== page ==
• Biggest surprise in the top 10: “My biggest surprise would be to see [Notre Dame] tackle Mike McGlinchey going in the top 10. I think he’ll be in the first round, but probably in the mid-20s.”
• Player who will go higher than everyone thinks: “Will Hernandez, guard, UTEP. Reminds me of Mike Iupati—both drafted higher than anyone thought.”
• Draft invitee who fascinates Brandt: “Leighton Vander Esch, the Boise State linebacker. He’ll be the first man ever invited to the draft who played eight-man football in high school. He’s from Salmon River High School in Riggins, Idaho. A true rising star.”
• The Super Bowl champions’ plans: “I don’t know what [the Eagles] are going to do, but I have been amazed at their presence everywhere at these pro days. I told [general manager] Howie Roseman, ‘You must have an unlimited scouting budget—and I think you’ve exceeded it.’ They’ve had coaches and scouts everywhere. They don’t act like they just won the Super Bowl. They act like they’re dying just to make the playoffs.”
• Happiest draft invitee: “We’ve got 22 guys coming in, and maybe the happiest is a guy who won’t be picked in the first round: Shaquem Griffin [the UCF linebacker who lost his left hand because of a birth defect at age 4]. When I called his mother to invite them, she started crying because of how much this means to the family.”
Rosen has a friend in Aaron Rodgers
Interesting week for the UCLA quarterback, deciding how to respond to his former coach’s comments in this column a week ago and ultimately settling on one word on Twitter:
Rosen is mentally and physically spent from the pre-draft pushing and pulling, and he has four on-campus visits left: Giants today, Jets on Tuesday, Bills on Wednesday and Chargers, back home in southern California, late this week. Then he’ll disappear and work out and veg out for a week or so before going to Dallas for the draft.
He’s developed a relationship with Green Bay quarterback Aaron Rodgers, who had some advice to Rosen about putting his best feet forward in every visit with a team. (At least I think that’s what his message to his mentee was.)
“The road is long,” Rodgers texted. “The time is short.”
Wise old owl, that Rodgers.
An interesting critique of Josh Allen from Dan Orlovsky
I had the former Lions, Bucs, Texans and Rams backup on my podcast this week. Orlovsky has become a must-follow on Twitter for his quarterback insight, breaking down plays of the top prospects and giving pointed critiques of what he sees. I found his take on what he considers two glaring weaknesses in Allen’s game interesting:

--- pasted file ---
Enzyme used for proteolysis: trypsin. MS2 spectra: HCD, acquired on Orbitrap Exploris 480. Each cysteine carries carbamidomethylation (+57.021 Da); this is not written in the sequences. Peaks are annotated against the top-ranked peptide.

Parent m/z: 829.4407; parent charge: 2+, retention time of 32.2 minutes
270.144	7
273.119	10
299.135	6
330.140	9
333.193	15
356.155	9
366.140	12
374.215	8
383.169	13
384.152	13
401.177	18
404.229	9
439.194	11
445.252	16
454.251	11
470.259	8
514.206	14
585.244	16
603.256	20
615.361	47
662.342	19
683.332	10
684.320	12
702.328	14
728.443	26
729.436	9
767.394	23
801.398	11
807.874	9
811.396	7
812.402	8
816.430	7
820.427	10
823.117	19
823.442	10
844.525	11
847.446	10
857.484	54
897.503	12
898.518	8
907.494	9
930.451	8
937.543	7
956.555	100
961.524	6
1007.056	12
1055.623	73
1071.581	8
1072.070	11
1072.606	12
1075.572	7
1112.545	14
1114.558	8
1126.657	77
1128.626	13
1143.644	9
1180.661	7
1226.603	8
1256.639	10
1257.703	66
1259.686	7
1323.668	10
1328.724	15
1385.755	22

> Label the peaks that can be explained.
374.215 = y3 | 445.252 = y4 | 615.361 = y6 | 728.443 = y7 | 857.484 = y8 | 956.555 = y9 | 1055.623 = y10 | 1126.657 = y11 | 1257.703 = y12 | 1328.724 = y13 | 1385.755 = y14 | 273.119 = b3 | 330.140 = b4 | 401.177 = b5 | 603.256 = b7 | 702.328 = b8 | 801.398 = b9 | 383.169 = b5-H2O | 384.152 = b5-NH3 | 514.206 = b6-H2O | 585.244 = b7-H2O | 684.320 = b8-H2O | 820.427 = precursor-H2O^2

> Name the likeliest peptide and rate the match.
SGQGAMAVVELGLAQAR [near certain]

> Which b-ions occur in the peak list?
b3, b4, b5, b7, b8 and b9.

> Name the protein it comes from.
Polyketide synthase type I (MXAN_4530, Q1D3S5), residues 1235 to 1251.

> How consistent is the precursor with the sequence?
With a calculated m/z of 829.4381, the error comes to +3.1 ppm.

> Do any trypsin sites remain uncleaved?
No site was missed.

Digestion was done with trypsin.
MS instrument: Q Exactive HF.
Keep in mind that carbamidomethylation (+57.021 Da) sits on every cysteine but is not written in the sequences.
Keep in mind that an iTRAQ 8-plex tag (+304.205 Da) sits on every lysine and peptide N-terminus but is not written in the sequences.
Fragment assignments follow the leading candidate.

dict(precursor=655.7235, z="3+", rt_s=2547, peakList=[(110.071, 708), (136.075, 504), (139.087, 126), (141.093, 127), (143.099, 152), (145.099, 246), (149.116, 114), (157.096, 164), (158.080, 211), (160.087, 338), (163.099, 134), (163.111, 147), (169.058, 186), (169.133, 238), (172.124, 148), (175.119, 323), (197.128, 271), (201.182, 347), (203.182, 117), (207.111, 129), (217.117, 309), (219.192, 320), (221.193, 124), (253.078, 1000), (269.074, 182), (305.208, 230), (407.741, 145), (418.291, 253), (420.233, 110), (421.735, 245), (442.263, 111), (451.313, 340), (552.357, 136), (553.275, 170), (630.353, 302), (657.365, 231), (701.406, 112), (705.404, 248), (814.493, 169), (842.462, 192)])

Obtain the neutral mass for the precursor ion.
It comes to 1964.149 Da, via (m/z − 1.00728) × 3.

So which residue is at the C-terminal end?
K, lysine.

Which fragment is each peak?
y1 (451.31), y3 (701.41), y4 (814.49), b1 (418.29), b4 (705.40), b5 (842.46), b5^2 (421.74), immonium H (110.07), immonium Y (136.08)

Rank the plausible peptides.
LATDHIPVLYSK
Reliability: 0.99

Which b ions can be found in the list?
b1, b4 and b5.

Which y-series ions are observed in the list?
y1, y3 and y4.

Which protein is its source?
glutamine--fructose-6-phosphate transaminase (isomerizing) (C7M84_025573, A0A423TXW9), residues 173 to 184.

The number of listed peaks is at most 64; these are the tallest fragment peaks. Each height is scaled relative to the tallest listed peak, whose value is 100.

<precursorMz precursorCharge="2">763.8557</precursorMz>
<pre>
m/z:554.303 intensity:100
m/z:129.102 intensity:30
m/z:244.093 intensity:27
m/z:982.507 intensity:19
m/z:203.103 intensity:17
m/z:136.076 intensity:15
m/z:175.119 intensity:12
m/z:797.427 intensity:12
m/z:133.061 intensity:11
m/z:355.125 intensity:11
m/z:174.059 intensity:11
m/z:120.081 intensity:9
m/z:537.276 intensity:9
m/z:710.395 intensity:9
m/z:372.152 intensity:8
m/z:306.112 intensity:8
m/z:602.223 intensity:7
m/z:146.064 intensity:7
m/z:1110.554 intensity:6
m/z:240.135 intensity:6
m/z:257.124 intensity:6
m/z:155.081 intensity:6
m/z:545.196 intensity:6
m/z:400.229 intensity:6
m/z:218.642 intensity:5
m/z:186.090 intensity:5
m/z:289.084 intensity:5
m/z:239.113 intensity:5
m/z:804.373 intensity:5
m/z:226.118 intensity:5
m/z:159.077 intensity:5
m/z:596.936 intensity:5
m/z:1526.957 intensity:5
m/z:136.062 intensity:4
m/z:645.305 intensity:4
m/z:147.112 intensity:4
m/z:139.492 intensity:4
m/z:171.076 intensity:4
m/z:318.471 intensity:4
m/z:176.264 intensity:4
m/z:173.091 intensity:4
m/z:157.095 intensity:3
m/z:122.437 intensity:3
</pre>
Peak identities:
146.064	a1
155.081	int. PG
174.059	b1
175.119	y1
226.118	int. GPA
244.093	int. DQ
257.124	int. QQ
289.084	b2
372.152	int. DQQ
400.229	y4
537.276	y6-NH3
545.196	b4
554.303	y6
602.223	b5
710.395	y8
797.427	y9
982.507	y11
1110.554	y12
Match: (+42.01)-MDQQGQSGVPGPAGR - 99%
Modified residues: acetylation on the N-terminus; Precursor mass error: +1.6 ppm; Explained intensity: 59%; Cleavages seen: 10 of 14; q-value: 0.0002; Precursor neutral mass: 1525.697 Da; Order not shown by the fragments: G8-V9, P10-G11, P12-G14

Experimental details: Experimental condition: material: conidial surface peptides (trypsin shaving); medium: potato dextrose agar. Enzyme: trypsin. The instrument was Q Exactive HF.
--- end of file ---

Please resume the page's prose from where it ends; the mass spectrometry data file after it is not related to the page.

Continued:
“The two things for me that are like major red flags … There’s a couple of times on tape in a game where he’ll get up to the line of scrimmage and he'll communicate with his offensive line. It looks like he's changing your protection or setting your protection one way … There’s a clip against Iowa where he changes a protection. The Will linebacker blitzes and everybody runs hot, and Josh Allen does not move until his third step of the drop. What were you thinking? What was going on? And that shows up way too much for me. And again, that stuff is not fixable. You think Dick LeBeau is easier to do it against? When he’s got Star Wars on the back end going on? … When the ball is snapped it's almost like, I don't know what's going on … It seems like he doesn't have a plan and a process, and to get to the NFL level and to not be able to do the little things—if you can't do the little things, you can't do the big things. The little things are your plan and your process. The big things are executing against what happens. And so it just seems like he doesn't have that as part of his DNA, as part of his quarterbacking. And that for me I go, Well, what does it matter how big he is, how athletic he is, if you could throw it to the moon, the field’s a hundred yards. To not be able to adjust or react to a Will linebacker blitzing is alarming to me. Alarming.
“And then the second thing—I saw this at the combine, and it made me go watch all his tape again. But when he was throwing at the combine, he was staring at his receivers. And I was like, well, that’s a bad habit, and it’s a habit you can create just trying to be better at accuracy. So, I watched all his tape, and that showed up on tape a bunch where he would just stare at receivers when he catches the snap … And so for me those are things that are really hard to change. You got to change years and years of having those bad habits.”